Cognitive, Affective, & Behavioral Neuroscience

, Volume 19, Issue 1, pp 98–108 | Cite as

Associated valence impacts early visual processing of letter strings: Evidence from ERPs in a cross-modal learning paradigm

  • Mareike BayerEmail author
  • Annika Grass
  • Annekathrin Schacht


Emotion effects in event-related potentials (ERPs) during reading have been observed at very short latencies of around 100 to 200 ms after word onset. The nature of these effects remains a matter of debate: First, it is possible that they reflect semantic access, which might thus occur much faster than proposed by most reading models. Second, it is possible that associative learning of a word’s shape might contribute to the emergence of emotion effects during visual processing. The present study addressed this question by employing an associative learning paradigm on pronounceable letter strings (pseudowords). In a learning session, letter strings were associated with positive, neutral, or negative valence by means of monetary gain, loss, or zero outcome. Crucially, half of the stimuli were learned in the visual modality, while the other half was presented acoustically, allowing for experimental separation of associated valence and physical percept. In a test session one or two days later, acquired letter strings were presented in an old/new decision task while we recorded ERPs. Behavioural data showed an advantage for gain-associated stimuli both during learning and in the delayed old/new task. Early emotion effects in ERPs were limited to visually acquired letter strings, but absent for acoustically acquired letter strings. These results imply that associative learning of a word’s visual features might play an important role in the emergence of emotion effects at the stage of perceptual processing.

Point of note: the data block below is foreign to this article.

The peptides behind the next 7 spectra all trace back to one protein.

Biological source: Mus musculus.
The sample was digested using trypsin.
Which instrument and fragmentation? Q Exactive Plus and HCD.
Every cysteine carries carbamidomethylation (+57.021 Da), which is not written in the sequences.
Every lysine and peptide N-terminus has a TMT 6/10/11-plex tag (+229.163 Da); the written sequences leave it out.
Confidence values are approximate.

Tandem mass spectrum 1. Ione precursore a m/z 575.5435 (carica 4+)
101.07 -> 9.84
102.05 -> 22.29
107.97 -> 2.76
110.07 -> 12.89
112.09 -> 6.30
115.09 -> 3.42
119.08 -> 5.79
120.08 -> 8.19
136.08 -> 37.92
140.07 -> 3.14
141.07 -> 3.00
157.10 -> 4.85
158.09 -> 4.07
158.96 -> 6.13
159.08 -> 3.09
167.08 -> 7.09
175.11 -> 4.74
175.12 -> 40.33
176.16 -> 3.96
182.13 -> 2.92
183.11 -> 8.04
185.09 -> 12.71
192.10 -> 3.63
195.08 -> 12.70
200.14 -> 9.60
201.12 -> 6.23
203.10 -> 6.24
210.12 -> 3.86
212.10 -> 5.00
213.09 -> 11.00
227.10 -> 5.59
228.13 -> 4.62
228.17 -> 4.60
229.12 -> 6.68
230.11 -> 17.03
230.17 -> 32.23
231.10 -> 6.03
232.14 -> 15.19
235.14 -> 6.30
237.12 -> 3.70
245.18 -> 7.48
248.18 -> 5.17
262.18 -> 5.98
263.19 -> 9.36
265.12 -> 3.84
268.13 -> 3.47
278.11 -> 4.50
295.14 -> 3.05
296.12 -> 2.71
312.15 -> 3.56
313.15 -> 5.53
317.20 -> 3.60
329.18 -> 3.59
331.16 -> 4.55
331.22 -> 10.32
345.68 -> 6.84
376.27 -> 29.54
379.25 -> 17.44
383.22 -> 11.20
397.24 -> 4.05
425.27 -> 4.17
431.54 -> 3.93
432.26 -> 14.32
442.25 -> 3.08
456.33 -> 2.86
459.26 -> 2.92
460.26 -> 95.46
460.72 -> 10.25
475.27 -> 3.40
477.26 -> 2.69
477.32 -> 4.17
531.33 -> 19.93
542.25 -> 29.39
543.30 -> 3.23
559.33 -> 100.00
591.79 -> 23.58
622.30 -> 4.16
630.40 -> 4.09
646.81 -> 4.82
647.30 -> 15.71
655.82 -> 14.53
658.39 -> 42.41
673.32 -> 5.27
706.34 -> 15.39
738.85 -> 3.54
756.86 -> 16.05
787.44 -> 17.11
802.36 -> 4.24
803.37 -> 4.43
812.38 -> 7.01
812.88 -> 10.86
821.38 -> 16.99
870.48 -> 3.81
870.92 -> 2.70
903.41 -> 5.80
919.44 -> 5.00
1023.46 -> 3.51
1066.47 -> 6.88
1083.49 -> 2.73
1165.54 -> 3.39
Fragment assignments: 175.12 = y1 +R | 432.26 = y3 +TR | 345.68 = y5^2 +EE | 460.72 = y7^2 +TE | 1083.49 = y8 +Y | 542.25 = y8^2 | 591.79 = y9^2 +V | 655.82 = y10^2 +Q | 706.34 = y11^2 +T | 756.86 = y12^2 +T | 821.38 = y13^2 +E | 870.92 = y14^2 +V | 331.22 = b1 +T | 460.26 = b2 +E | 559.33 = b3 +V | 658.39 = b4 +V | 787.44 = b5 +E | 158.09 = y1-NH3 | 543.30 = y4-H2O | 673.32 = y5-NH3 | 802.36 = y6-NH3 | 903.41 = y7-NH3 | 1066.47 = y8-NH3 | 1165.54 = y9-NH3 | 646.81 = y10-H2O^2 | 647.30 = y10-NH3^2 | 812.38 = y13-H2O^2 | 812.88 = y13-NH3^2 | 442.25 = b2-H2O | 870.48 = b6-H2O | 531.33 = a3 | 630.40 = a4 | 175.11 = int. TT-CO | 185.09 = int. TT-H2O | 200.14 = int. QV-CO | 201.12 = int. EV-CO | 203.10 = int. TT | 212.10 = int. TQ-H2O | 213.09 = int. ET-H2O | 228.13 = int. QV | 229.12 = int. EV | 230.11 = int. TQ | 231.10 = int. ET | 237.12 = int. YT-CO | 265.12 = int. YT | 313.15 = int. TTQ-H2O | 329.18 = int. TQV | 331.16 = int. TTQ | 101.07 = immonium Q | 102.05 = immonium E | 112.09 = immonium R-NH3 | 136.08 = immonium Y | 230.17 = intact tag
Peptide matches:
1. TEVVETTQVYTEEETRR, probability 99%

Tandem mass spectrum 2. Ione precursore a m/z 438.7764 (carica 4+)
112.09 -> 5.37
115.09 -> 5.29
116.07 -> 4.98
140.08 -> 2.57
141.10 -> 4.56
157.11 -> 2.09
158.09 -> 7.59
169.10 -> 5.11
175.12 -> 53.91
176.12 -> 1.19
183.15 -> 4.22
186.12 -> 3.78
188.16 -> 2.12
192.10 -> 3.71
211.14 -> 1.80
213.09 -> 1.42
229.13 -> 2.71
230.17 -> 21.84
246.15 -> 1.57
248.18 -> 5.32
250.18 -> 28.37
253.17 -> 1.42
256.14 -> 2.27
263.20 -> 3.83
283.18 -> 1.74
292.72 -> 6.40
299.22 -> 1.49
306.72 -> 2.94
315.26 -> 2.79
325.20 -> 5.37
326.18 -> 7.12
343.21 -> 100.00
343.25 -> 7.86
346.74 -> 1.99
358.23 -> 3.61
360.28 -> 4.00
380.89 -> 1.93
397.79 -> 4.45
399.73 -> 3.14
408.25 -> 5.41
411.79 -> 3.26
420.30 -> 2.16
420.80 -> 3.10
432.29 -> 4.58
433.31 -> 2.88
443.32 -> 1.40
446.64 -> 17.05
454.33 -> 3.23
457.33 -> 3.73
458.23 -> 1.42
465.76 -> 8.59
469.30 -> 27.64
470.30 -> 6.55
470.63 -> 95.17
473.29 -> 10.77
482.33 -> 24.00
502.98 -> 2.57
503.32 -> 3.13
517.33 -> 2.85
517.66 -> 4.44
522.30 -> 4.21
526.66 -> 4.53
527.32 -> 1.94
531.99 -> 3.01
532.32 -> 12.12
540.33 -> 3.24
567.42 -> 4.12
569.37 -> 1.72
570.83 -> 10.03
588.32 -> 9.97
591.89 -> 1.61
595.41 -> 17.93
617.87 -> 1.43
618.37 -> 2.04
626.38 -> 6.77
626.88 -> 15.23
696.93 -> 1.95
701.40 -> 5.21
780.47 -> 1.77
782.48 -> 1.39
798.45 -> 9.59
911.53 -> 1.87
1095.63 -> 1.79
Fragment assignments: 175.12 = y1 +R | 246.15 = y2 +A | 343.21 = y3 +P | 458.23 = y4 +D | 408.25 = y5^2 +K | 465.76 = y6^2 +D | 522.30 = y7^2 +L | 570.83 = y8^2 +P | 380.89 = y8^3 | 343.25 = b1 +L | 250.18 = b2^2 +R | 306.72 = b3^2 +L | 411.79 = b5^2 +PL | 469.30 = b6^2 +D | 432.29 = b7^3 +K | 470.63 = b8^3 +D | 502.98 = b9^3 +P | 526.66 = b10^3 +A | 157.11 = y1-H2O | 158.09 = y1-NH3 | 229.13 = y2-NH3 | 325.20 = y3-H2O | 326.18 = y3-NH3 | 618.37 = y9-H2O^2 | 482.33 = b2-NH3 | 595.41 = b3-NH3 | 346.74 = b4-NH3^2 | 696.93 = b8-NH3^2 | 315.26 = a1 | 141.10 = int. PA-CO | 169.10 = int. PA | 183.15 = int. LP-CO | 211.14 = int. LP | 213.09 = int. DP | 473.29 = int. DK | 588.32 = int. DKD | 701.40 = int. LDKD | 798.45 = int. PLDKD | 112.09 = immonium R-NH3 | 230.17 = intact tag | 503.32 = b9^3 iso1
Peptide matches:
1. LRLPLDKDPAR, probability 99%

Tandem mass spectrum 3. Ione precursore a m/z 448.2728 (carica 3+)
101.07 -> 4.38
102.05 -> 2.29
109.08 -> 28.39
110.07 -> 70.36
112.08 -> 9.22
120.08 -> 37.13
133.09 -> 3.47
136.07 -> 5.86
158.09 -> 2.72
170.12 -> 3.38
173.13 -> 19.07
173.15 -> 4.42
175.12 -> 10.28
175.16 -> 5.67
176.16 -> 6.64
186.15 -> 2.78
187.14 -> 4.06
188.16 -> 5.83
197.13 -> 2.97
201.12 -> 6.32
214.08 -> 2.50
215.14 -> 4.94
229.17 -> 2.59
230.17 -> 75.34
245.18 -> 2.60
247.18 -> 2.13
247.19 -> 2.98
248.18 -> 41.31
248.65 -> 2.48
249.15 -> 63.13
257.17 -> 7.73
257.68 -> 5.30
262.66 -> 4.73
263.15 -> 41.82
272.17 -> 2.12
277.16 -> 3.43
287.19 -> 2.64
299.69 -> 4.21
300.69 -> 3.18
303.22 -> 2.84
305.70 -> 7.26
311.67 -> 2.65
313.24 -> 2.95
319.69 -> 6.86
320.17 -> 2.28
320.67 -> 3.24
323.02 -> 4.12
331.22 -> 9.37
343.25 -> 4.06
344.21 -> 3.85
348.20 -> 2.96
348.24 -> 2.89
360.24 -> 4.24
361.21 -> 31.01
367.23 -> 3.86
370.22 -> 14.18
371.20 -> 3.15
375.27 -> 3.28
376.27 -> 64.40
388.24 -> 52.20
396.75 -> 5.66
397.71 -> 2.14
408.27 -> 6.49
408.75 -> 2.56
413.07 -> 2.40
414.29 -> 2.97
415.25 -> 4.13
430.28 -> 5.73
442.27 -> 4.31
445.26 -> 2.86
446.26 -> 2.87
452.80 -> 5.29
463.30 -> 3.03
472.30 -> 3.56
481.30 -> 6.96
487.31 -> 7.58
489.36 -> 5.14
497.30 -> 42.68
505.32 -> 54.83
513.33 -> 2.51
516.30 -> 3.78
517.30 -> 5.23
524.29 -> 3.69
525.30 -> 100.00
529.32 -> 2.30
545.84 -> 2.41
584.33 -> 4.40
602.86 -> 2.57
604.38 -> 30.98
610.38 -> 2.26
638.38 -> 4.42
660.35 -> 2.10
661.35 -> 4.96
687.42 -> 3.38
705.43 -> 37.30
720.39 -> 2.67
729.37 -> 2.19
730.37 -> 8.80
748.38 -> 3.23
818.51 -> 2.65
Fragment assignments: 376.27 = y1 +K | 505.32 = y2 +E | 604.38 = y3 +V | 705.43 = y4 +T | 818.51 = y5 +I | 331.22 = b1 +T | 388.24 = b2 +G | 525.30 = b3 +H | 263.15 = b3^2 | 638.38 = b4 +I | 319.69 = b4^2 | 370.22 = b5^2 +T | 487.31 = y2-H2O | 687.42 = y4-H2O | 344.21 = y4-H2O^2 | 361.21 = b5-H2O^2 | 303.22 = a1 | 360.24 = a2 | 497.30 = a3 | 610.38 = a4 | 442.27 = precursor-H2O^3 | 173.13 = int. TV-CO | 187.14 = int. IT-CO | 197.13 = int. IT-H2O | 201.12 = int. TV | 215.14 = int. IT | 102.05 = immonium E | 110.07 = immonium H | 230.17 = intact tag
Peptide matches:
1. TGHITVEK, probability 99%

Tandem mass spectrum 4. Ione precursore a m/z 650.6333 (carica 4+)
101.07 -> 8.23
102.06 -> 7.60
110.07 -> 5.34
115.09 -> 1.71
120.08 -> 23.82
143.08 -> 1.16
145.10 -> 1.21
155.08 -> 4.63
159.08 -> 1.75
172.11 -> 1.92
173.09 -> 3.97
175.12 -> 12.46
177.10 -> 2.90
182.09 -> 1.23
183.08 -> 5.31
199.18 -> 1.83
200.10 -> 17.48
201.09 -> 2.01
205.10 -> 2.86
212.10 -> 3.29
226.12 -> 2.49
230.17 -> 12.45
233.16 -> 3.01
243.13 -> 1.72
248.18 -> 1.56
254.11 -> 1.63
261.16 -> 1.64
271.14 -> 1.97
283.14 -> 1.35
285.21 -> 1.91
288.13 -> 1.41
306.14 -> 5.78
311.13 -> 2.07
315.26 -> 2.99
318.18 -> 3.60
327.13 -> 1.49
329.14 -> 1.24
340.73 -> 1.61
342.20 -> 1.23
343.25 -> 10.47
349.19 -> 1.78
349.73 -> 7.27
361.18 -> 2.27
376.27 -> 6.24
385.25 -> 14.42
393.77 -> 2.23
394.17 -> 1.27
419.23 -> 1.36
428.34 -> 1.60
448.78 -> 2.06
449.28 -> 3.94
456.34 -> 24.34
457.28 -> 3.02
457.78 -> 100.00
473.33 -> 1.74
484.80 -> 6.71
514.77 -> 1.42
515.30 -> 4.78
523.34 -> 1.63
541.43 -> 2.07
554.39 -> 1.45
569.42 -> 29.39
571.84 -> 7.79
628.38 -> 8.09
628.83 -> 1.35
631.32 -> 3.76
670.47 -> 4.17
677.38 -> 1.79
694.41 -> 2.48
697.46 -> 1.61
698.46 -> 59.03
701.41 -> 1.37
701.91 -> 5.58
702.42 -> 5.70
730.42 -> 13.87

Emotion Word recognition ERPs Associative learning 



This research was supported by the German Research Foundation (DFG; grant #SCHA1848/1-1 to A.S.).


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Copyright information

© Psychonomic Society, Inc. 2018

Authors and Affiliations

  • Mareike Bayer
    • 1
    • 2
    Email author
  • Annika Grass
    • 1
    • 3
  • Annekathrin Schacht
    • 1
    • 3
  1. 1.Department of Affective Neuroscience and Psychophysiology, Institute of Psychology, Goßlerstraße 14Göttingen UniversityGöttingenGermany
  2. 2.Berlin School of Mind and Brain, Department of PsychologyHumboldt-Universität zu BerlinBerlinGermany
  3. 3.Leibniz ScienceCampus Primate CognitionGöttingenGermany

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